“If you choose to write outside your immediate experience,” says Ferruolo, “it is imperative that you do the hard work required to ensure the story and its characters are portrayed honestly and authentically.” After completing a draft of Ruby, she reached out to several refugee organizations around New England to see if they could help her connect with “sensitivity readers”—editor-readers willing to look over the manuscript in order to comment on its accuracy to their lived experience.
Ferruolo prefers the term “cultural consultants” because of the depth in which these readers enrich the story. “They are truly experts on the culture and experience I’m attempting to write about.” She was hoping to work with careful readers who could help her with everything from the kinds of traditional foods that a Syrian refugee might eat to the way a prayer room could be set up in a middle school.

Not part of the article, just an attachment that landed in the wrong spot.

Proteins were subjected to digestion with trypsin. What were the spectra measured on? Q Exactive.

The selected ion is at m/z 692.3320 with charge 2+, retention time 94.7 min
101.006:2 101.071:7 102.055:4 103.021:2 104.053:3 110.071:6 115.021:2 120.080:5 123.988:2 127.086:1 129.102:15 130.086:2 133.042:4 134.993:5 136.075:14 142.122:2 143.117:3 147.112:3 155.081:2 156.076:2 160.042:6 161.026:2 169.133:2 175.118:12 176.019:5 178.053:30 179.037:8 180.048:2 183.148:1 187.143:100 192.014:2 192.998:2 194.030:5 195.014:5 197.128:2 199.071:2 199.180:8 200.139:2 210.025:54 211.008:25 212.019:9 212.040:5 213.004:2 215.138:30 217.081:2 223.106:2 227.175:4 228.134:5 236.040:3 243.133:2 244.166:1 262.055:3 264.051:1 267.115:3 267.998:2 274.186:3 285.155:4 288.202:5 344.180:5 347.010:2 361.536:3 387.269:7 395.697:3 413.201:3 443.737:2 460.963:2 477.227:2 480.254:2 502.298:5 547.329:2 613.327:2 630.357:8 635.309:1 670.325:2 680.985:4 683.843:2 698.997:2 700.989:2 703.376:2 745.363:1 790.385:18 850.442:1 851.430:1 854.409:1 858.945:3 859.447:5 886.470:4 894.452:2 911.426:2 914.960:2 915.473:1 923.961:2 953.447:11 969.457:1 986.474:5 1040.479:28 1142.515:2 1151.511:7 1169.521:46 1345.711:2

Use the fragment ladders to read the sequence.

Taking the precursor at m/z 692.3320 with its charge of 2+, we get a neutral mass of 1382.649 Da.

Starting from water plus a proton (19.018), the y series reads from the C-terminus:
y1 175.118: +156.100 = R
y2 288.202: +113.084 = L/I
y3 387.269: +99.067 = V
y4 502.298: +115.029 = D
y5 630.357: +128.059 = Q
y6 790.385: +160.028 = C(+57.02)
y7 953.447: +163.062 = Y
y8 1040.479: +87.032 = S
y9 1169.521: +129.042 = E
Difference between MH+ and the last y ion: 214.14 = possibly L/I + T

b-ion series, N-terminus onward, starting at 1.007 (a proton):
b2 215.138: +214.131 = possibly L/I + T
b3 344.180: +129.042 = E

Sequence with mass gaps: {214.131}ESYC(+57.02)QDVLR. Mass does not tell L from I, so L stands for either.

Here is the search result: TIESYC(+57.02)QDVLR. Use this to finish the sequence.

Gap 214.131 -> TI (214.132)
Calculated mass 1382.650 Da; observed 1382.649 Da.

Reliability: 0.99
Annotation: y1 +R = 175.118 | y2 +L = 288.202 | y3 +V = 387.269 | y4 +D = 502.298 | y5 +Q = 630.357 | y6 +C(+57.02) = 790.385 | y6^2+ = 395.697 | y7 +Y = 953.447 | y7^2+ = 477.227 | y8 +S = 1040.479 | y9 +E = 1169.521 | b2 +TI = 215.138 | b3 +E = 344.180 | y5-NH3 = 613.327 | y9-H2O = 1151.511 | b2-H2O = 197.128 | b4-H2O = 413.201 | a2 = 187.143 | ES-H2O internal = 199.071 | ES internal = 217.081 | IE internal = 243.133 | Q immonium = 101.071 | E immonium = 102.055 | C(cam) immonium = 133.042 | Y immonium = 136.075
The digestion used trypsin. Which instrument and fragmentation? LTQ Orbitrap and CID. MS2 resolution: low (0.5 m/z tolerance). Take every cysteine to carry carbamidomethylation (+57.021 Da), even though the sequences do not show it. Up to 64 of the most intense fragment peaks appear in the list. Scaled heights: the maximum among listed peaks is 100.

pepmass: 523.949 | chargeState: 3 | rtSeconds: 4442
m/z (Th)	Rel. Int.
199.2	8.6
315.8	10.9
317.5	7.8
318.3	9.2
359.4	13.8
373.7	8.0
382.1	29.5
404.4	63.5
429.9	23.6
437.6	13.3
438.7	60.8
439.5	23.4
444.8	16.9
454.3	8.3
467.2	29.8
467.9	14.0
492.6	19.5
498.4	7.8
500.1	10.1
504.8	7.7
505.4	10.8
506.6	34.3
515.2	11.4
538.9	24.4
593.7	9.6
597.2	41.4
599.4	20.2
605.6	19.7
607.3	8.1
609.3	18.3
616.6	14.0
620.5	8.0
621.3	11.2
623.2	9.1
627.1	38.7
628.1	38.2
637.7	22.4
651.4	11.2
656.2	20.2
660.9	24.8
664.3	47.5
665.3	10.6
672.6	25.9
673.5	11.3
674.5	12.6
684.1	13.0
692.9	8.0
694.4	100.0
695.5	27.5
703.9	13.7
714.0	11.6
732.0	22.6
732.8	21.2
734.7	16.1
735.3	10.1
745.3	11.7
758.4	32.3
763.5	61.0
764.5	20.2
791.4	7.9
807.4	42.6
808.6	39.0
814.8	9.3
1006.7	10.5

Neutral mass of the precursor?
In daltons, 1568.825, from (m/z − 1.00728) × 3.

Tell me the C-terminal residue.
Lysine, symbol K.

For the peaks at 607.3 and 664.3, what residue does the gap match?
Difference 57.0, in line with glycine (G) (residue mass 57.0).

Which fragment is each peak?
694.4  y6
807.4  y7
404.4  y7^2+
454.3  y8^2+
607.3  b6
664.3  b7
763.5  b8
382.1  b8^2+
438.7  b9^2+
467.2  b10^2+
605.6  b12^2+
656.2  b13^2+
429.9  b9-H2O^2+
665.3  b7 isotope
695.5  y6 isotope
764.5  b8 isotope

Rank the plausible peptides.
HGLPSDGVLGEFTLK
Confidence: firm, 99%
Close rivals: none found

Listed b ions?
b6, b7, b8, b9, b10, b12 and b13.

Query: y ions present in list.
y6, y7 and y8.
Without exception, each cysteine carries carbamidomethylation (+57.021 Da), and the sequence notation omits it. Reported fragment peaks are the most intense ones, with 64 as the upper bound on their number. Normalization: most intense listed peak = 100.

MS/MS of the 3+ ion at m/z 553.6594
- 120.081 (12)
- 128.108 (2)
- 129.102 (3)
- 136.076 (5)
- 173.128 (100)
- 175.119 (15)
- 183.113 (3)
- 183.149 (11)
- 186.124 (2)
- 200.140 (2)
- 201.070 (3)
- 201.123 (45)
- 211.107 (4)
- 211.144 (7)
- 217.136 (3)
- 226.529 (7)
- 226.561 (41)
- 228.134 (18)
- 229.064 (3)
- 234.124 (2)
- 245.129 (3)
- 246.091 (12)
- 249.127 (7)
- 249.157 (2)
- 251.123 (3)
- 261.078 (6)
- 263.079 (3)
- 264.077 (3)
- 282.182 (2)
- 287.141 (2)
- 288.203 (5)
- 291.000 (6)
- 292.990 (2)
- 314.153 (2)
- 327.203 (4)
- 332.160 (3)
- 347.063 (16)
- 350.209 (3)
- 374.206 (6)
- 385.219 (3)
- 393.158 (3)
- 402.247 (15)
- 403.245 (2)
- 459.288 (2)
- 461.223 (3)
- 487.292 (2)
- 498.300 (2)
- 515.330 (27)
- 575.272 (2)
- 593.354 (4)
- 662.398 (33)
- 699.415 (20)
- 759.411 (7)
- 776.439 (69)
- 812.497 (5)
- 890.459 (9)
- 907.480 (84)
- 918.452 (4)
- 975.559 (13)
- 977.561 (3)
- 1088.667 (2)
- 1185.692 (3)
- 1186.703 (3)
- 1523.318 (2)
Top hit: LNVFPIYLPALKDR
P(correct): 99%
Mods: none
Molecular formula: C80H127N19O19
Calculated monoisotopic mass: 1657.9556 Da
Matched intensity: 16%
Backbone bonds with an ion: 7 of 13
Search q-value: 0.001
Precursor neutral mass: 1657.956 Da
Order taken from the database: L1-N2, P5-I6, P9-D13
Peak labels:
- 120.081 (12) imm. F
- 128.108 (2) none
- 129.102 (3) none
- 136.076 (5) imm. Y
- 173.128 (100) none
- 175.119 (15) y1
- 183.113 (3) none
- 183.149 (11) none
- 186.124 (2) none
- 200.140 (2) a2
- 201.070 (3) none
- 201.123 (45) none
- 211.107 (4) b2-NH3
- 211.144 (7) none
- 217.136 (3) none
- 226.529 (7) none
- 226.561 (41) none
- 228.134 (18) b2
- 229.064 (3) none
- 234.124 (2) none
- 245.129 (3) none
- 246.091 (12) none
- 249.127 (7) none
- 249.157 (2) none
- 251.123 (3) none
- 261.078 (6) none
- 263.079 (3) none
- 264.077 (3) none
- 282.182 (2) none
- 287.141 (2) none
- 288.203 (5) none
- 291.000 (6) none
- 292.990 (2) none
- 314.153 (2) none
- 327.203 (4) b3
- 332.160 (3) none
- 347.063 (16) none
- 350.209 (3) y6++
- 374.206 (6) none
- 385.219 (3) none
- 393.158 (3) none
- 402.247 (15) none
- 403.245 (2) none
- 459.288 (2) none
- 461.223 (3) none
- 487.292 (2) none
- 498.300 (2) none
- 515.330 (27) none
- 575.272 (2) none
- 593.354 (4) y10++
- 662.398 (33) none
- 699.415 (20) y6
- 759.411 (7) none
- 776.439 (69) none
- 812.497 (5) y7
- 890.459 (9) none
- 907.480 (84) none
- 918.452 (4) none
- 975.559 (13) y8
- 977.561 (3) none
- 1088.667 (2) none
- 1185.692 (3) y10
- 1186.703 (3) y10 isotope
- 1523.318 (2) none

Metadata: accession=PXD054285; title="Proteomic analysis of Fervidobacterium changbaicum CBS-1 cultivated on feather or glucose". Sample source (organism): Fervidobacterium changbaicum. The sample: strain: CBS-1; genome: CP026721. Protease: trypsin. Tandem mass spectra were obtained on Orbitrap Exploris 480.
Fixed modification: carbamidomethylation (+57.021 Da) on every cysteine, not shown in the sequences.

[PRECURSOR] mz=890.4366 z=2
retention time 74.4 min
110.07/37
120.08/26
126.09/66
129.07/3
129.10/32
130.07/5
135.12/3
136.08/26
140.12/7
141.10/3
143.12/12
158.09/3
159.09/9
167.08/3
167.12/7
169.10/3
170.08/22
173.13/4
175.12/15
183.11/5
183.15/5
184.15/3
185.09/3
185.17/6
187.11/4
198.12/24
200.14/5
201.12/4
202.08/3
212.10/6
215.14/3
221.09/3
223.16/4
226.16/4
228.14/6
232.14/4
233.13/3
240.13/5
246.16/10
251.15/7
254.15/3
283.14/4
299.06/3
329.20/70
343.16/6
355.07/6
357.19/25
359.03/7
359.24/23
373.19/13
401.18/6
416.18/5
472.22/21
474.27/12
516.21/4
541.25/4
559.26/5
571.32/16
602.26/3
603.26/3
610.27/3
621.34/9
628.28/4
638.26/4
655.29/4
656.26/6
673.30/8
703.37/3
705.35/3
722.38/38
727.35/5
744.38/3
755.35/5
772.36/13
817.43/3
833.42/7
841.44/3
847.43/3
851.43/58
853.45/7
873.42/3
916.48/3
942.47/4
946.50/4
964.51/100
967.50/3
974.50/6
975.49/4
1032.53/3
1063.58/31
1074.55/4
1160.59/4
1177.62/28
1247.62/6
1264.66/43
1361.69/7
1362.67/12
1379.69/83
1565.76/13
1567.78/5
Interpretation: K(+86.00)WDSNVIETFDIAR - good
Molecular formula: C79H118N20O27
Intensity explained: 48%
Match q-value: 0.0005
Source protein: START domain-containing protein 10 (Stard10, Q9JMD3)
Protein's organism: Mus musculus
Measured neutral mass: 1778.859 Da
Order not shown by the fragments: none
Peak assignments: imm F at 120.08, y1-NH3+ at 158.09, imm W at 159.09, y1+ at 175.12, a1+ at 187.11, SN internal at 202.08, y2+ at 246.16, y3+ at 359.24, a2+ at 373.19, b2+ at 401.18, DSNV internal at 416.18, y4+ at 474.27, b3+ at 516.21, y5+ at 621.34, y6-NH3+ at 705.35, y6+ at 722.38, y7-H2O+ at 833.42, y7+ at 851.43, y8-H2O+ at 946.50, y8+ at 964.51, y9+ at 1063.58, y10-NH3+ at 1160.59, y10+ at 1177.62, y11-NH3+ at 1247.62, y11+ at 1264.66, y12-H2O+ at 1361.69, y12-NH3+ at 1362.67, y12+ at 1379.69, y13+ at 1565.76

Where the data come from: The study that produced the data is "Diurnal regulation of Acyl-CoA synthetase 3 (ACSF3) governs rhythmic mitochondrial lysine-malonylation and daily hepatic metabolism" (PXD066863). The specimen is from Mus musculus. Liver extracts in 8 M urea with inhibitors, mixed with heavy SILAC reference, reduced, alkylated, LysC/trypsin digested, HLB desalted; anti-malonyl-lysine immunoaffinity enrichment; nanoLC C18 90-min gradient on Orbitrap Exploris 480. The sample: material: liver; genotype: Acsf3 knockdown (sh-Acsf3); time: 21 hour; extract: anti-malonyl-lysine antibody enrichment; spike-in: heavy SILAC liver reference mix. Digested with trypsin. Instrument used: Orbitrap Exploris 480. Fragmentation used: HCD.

Ashley Makar, IRIS’s community liaison, says that Ferruolo emailed her asking if it would be possible for her to hire some IRIS clients to read and give feedback on the manuscript.“She wanted to compensate them for their time and also the value of what they’re contributing,” says Makar. She, along with Ann O’Brien, IRIS’s director of community engagement, put together a group of high school-aged refugees that read the manuscript of Ruby and commented on its authenticity. Some of the refugees were Syrian, like Ahmad, and could advise her on specific Syrian cultural values, while others were from places like Burundi, and shared their experiences as refugees more broadly.